Teaching Reading in Australia Article - Buckingham, Wheldall, Beaman-Wheldall.
Upcoming SlideShare
Loading in...5
×
 

Teaching Reading in Australia Article - Buckingham, Wheldall, Beaman-Wheldall.

on

  • 216 views

Ideology triumphs over evidence. ...

Ideology triumphs over evidence.
The current entrenched rate of illiteracy among Australian children is unnecessary and avoidable, write Jennifer Buckingham, Kevin Wheldall and Robyn Beaman-Wheldall. WHY JAYDON CAN’T READ: THE TRIUMPH OF IDEOLOGY OVER EVIDENCE IN TEACHING READING

Statistics

Views

Total Views
216
Views on SlideShare
216
Embed Views
0

Actions

Likes
1
Downloads
1
Comments
0

0 Embeds 0

No embeds

Accessibility

Categories

Upload Details

Uploaded via as Adobe PDF

Usage Rights

© All Rights Reserved

Report content

Flagged as inappropriate Flag as inappropriate
Flag as inappropriate

Select your reason for flagging this presentation as inappropriate.

Cancel
  • Full Name Full Name Comment goes here.
    Are you sure you want to
    Your message goes here
    Processing…
Post Comment
Edit your comment

Teaching Reading in Australia Article - Buckingham, Wheldall, Beaman-Wheldall. Teaching Reading in Australia Article - Buckingham, Wheldall, Beaman-Wheldall. Document Transcript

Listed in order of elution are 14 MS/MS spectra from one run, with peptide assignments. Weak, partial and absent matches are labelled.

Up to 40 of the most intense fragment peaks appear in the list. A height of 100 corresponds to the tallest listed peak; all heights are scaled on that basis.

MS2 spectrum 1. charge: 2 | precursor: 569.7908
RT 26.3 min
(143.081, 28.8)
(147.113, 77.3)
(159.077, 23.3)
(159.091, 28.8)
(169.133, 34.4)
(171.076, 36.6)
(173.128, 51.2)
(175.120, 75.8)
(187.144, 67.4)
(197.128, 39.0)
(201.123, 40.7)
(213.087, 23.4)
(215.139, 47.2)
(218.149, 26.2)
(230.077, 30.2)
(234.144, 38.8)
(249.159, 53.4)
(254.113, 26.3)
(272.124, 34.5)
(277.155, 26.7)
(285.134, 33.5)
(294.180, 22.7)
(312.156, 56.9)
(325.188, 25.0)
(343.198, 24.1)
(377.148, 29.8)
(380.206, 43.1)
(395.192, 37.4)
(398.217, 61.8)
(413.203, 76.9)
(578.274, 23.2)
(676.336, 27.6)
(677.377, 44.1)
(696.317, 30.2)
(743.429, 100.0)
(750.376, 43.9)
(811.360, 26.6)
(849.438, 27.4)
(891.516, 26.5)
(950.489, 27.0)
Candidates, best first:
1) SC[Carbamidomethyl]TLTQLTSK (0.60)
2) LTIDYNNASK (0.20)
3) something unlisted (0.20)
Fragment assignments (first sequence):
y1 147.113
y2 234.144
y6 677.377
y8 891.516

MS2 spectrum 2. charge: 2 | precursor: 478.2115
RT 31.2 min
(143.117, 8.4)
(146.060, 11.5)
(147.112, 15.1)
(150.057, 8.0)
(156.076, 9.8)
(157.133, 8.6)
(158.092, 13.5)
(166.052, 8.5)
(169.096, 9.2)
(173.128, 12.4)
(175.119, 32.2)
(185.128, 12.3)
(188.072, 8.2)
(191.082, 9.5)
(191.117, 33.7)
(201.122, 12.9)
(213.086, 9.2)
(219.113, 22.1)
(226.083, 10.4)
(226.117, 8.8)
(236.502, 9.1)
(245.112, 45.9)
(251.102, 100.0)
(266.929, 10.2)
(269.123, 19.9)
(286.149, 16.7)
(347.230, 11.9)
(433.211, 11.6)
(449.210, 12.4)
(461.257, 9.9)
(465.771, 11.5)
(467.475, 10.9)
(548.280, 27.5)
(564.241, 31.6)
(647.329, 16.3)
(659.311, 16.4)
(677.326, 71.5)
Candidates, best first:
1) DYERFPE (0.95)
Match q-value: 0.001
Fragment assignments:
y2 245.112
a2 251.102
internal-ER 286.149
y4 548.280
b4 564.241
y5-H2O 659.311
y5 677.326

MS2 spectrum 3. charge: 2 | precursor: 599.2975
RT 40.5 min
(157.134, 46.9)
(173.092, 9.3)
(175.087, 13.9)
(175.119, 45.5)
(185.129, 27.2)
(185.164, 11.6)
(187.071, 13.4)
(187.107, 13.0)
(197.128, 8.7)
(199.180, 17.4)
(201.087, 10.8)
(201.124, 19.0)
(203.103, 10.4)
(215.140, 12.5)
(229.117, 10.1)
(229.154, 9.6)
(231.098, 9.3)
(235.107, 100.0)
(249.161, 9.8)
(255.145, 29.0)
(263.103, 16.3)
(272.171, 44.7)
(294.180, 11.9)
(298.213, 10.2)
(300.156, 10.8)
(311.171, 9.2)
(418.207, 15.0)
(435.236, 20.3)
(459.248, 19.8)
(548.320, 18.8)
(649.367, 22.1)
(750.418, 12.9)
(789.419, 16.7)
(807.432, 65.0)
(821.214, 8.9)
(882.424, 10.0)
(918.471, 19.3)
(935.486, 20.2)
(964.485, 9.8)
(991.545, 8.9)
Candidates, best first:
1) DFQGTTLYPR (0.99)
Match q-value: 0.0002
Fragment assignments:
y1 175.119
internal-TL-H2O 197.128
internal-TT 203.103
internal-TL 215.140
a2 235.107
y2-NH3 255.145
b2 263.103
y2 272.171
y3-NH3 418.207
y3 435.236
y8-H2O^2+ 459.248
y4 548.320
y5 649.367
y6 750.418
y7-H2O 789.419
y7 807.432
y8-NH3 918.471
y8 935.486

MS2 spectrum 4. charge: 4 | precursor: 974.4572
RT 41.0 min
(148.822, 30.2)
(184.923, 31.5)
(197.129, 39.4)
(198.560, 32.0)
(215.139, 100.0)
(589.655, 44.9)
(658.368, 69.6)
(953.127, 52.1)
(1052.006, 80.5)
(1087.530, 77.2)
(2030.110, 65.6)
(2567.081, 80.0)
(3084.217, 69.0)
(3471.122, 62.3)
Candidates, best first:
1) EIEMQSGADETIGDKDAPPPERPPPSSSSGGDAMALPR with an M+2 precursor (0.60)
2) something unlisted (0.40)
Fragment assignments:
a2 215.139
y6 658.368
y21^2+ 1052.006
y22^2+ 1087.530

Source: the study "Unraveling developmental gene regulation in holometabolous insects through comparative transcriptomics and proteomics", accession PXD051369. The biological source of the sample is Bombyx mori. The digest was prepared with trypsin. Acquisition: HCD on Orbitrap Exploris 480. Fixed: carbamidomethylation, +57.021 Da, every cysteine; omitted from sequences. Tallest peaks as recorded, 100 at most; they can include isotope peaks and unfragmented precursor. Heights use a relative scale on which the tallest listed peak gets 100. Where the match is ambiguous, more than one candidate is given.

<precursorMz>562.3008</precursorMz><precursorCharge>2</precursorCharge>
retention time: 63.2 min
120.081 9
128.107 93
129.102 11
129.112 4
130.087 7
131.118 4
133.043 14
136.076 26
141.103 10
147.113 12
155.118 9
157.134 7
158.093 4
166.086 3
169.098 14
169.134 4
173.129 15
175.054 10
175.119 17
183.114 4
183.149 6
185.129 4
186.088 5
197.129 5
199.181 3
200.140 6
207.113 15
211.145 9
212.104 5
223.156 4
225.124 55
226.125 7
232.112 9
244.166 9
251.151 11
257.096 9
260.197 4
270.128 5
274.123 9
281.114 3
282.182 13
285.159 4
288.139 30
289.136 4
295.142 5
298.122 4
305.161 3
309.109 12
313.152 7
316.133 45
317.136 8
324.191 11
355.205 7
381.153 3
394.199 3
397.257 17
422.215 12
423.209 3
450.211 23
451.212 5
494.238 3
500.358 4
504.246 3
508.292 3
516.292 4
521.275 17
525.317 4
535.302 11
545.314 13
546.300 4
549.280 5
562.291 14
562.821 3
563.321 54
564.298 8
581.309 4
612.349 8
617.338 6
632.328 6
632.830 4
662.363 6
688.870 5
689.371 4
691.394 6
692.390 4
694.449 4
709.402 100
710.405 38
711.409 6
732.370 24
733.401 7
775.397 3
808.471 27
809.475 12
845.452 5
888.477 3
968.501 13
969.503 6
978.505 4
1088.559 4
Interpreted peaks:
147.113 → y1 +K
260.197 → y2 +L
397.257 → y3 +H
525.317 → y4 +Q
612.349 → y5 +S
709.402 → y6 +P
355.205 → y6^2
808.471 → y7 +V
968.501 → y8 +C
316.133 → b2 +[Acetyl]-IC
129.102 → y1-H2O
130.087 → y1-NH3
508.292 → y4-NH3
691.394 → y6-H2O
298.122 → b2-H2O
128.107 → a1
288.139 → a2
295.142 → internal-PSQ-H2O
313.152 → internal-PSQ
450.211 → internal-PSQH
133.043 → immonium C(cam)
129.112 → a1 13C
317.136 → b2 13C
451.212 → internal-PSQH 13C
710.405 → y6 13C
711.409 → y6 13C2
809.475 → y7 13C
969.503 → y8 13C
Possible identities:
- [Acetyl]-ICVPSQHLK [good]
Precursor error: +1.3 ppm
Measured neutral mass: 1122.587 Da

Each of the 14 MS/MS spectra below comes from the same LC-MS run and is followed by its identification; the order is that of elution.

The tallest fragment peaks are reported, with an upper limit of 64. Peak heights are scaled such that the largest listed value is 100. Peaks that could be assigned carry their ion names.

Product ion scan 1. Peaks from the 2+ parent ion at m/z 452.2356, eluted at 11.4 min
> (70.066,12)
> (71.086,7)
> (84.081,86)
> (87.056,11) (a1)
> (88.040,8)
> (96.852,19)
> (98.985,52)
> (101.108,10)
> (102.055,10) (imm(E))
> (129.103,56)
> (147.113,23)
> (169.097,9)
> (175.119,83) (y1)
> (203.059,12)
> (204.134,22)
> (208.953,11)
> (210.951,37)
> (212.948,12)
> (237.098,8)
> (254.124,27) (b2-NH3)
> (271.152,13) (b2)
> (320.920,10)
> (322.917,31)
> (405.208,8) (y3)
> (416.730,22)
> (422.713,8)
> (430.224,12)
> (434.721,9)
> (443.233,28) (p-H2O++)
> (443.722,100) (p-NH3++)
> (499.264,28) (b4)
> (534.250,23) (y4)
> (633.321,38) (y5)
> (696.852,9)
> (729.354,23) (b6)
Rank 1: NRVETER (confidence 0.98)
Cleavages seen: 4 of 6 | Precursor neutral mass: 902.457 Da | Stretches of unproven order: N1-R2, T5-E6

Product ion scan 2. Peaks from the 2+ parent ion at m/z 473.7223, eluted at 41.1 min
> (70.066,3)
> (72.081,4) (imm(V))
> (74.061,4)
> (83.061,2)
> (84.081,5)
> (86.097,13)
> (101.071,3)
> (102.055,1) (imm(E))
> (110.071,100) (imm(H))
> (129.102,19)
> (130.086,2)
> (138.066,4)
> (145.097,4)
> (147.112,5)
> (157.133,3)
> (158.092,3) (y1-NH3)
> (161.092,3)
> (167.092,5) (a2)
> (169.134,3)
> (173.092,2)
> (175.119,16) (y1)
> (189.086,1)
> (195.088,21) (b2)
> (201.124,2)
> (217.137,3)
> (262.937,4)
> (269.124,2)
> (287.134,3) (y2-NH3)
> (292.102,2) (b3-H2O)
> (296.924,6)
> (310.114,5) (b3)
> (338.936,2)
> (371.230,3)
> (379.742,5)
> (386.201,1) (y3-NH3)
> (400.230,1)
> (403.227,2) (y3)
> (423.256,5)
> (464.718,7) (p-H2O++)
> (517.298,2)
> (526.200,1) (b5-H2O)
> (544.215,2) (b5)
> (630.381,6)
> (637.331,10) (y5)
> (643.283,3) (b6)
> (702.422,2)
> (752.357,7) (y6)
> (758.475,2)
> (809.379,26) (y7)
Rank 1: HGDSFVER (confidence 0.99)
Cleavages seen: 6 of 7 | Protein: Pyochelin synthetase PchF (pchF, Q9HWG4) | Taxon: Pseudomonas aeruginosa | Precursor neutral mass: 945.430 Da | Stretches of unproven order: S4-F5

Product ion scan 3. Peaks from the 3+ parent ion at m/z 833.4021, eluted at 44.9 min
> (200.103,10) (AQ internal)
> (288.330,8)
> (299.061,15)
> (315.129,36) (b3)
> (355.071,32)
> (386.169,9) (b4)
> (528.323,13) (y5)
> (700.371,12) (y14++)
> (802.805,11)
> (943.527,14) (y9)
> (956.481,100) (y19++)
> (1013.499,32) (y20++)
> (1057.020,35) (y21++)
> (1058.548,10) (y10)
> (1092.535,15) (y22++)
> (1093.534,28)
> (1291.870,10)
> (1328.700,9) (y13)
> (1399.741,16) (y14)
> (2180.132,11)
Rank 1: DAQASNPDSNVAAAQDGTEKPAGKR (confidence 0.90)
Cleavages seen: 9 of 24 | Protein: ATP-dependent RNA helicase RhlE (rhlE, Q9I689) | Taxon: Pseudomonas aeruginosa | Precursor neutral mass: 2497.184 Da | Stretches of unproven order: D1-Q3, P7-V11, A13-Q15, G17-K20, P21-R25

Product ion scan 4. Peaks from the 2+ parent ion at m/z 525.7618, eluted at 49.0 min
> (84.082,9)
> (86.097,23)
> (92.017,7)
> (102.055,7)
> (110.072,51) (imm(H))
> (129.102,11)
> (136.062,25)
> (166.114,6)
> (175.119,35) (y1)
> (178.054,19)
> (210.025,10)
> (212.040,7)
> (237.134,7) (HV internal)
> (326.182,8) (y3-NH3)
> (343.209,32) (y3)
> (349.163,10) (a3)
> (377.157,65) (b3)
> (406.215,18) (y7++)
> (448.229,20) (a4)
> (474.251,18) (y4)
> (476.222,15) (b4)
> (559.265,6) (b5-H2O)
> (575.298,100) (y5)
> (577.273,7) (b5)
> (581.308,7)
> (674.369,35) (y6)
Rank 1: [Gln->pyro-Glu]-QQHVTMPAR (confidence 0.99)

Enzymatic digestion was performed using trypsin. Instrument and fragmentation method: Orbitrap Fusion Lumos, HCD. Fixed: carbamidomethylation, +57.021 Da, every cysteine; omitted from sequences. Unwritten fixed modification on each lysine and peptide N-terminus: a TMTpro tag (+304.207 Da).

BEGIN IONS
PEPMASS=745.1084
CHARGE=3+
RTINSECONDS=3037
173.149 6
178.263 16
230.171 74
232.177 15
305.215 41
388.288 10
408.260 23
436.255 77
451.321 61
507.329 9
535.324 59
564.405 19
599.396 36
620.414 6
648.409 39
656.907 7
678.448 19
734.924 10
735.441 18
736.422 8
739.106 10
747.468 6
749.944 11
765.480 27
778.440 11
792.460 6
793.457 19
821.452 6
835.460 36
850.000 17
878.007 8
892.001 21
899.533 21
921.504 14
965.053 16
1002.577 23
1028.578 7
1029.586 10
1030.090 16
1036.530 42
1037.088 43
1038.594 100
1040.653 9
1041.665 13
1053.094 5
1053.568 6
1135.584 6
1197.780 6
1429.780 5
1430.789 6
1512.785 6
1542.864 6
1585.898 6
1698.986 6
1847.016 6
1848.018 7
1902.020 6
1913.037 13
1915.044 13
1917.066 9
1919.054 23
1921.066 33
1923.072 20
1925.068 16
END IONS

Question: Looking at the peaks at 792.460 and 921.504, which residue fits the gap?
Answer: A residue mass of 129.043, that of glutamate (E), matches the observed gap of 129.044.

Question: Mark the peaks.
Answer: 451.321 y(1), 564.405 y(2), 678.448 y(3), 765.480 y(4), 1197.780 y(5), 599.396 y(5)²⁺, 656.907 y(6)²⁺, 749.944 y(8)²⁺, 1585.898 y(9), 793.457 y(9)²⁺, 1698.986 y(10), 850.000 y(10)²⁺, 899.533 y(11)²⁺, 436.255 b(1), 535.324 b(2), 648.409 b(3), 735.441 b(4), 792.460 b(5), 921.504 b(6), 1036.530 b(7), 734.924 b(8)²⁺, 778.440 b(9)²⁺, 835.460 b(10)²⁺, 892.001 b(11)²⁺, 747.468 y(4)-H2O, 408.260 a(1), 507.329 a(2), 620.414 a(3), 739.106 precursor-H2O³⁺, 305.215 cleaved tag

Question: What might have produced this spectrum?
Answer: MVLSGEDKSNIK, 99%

• FEATURE 21POLICY • Vol. 29 No. 3 • Spring 2013 The current entrenched rate of illiteracy among Australian children is unnecessary and avoidable, write Jennifer Buckingham, Kevin Wheldall and Robyn Beaman-Wheldall. WHY JAYDON CAN’T READ: THE TRIUMPH OF IDEOLOGY OVER EVIDENCE IN TEACHING READING Jennifer Buckingham is a Research Fellow at The Centre for Independent Studies. Emeritus Professor Kevin Wheldall AM of Macquarie University is Director of the MultiLit Research Unit and Chairman of MultiLit Pty Ltd. Dr Robyn Wheldall is an Honorary Fellow of Macquarie University, Deputy Director of the MultiLit Research Unit, and a Director of MultiLit Pty Ltd. ‘research-to-practice gap’ has prevented the widespread adoption of effective methods for teaching reading, with profoundly negative consequences for children.6 All other English-speaking nations have experienced the same problem with translating knowledge into action, but the degree to which it is extant largely depends on the success of government policy. In the United Kingdom, where policy on reading instruction is now highly prescriptive as a result of the Rose review in 2006, there are indications of improved reading levels.7 There has been lesser improvement in the United States, where the policy was ambitious but difficult to implement.8 With ambiguous G overnments across Australia recognise the importance of literacy. Billions of dollars have been spent on programs aimed at improving the literacy of school children in the last decade alone.1 These programs have most often focused on low- performing students and those most at risk of having low reading achievement—students from low socioeconomic status (SES) backgrounds and Indigenous students.2 Yet national and international tests show that average achievement is static, with no reduction in the proportion of Australian students at the lowest performance levels and no increase in the proportion of students at the highest performance levels—if anything, the trend is in the wrong direction.3 Low SES and Indigenous students are still strongly over-represented among students with the lowest standards of reading at primary and secondary levels.4 This lack of improvement, despite significant investment of financial and human resources over many decades, suggests that the problem of poor literacy is intractable. High quality research evidence and case studies of individual schools contradict this conclusion. With exemplary teaching, and effective and timely intervention, more students can achieve higher levels of reading achievement and fewer will fail to learn to read, irrespective of their family background.5 The problem is that too many children are not receiving exemplary instruction. A persistent